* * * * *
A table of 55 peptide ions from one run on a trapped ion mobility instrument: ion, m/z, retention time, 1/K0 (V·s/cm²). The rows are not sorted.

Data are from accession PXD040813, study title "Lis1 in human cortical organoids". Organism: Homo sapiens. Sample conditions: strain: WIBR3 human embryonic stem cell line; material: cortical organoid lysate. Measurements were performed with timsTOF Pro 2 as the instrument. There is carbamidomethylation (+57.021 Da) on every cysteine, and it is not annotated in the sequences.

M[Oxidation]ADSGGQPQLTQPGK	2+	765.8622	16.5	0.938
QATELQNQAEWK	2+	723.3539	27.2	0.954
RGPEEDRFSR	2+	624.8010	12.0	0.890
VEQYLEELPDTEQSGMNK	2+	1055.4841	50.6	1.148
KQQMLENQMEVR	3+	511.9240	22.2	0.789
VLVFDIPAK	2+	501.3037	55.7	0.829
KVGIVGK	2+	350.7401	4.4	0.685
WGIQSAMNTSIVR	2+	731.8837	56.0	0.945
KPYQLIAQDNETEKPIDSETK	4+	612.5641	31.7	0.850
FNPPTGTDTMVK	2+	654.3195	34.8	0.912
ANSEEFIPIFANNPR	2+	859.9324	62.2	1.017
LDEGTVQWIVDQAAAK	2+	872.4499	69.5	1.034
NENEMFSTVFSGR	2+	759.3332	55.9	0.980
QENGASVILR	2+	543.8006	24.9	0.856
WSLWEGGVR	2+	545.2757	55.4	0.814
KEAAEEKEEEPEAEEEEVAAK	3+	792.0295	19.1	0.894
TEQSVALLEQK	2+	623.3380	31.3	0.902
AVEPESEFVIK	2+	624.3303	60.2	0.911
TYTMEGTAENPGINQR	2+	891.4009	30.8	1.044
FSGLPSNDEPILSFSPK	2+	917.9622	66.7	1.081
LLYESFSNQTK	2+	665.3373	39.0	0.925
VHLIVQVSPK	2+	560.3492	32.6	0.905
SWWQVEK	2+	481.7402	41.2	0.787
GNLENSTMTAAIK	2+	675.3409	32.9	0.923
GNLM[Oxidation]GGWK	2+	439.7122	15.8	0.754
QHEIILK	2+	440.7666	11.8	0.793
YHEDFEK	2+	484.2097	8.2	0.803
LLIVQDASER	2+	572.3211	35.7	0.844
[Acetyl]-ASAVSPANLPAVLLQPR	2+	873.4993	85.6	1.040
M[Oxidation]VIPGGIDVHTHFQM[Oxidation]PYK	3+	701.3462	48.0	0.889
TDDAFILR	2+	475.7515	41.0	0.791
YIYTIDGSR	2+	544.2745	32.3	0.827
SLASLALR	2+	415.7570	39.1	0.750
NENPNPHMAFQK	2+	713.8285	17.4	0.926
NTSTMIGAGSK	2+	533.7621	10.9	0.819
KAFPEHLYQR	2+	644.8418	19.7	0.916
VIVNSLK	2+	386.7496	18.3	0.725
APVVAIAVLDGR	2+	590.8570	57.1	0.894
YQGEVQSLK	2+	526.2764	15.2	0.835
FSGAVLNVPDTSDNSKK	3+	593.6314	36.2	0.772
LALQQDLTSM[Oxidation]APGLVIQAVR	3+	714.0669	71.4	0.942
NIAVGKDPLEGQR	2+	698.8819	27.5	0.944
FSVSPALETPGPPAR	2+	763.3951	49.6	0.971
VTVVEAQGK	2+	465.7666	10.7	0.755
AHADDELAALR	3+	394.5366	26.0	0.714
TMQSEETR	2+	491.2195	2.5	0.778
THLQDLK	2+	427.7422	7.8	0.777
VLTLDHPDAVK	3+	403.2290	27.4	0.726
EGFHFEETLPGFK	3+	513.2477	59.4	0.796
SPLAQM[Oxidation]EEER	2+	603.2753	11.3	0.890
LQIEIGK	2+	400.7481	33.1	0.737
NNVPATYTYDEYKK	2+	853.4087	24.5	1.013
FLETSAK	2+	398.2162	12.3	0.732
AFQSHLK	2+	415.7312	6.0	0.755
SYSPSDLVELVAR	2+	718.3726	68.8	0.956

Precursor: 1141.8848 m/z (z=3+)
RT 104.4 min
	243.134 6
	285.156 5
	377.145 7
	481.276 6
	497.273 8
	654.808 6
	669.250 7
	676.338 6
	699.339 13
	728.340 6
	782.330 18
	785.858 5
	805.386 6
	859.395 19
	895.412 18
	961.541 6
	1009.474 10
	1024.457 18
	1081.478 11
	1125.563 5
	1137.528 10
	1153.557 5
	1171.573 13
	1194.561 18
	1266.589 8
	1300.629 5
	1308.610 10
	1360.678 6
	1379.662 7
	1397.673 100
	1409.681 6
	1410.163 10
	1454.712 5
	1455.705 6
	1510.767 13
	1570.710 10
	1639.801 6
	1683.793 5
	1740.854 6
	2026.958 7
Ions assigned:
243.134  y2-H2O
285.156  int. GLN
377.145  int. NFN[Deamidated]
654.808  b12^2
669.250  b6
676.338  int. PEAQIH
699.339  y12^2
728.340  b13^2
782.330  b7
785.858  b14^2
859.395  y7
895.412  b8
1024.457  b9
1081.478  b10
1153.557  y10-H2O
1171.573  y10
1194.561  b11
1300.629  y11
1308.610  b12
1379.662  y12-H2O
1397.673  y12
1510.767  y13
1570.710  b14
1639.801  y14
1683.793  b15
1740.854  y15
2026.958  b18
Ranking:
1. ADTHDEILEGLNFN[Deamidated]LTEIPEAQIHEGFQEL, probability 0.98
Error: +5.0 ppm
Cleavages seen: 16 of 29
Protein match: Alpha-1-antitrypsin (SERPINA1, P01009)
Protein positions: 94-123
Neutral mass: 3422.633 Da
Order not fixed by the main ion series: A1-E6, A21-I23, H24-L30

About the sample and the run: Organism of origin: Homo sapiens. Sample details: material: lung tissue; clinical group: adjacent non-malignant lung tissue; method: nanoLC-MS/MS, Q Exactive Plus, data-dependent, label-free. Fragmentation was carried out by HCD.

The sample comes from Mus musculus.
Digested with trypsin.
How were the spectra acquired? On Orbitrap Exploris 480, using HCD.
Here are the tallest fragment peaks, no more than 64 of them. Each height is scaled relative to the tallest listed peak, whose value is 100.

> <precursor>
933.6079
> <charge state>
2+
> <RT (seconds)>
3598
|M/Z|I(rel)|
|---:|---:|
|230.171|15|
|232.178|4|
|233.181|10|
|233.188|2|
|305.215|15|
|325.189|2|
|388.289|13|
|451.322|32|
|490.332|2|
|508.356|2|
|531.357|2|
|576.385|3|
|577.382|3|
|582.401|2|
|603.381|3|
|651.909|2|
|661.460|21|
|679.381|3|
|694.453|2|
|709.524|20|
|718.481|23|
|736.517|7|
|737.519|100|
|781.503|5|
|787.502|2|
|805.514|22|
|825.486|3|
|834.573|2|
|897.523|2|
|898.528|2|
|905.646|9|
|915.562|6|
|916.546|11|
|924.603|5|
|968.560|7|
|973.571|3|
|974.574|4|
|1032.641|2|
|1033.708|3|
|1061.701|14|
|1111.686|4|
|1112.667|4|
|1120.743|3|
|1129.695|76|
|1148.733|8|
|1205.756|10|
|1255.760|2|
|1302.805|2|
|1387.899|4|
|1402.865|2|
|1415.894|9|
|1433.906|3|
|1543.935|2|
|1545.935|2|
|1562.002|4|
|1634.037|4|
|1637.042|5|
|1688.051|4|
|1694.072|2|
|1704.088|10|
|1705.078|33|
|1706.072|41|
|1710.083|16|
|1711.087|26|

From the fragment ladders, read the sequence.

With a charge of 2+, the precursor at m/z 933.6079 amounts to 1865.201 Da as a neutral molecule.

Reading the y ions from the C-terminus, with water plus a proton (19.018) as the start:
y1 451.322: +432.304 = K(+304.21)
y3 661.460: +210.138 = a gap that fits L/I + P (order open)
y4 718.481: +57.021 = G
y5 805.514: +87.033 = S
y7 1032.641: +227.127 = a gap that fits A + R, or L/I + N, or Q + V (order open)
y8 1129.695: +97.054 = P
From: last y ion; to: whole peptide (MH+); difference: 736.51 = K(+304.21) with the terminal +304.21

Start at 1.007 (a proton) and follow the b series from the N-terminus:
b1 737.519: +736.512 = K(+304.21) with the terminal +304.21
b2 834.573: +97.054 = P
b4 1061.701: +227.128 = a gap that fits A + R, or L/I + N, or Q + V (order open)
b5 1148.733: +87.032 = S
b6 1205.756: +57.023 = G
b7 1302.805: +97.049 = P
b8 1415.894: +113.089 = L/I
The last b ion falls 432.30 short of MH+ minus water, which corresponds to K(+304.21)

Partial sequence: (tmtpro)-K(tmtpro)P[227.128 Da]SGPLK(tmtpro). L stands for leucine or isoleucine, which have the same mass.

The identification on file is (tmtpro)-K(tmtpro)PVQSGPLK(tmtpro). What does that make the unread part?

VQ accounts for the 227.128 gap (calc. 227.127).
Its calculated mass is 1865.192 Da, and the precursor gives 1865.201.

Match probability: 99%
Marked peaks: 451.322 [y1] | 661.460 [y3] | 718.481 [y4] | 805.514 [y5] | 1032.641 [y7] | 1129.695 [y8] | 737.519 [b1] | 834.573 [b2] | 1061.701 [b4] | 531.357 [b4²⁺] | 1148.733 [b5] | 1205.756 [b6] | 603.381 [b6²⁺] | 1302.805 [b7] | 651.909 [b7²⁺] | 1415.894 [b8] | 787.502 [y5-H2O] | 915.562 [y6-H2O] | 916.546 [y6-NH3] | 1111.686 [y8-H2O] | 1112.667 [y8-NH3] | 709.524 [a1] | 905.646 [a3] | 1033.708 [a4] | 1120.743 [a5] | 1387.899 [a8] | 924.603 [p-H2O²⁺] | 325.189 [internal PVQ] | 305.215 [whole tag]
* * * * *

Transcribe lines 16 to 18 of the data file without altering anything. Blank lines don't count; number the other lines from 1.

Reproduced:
QENGASVILR	2+	543.8006	24.9	0.856
WSLWEGGVR	2+	545.2757	55.4	0.814
KEAAEEKEEEPEAEEEEVAAK	3+	792.0295	19.1	0.894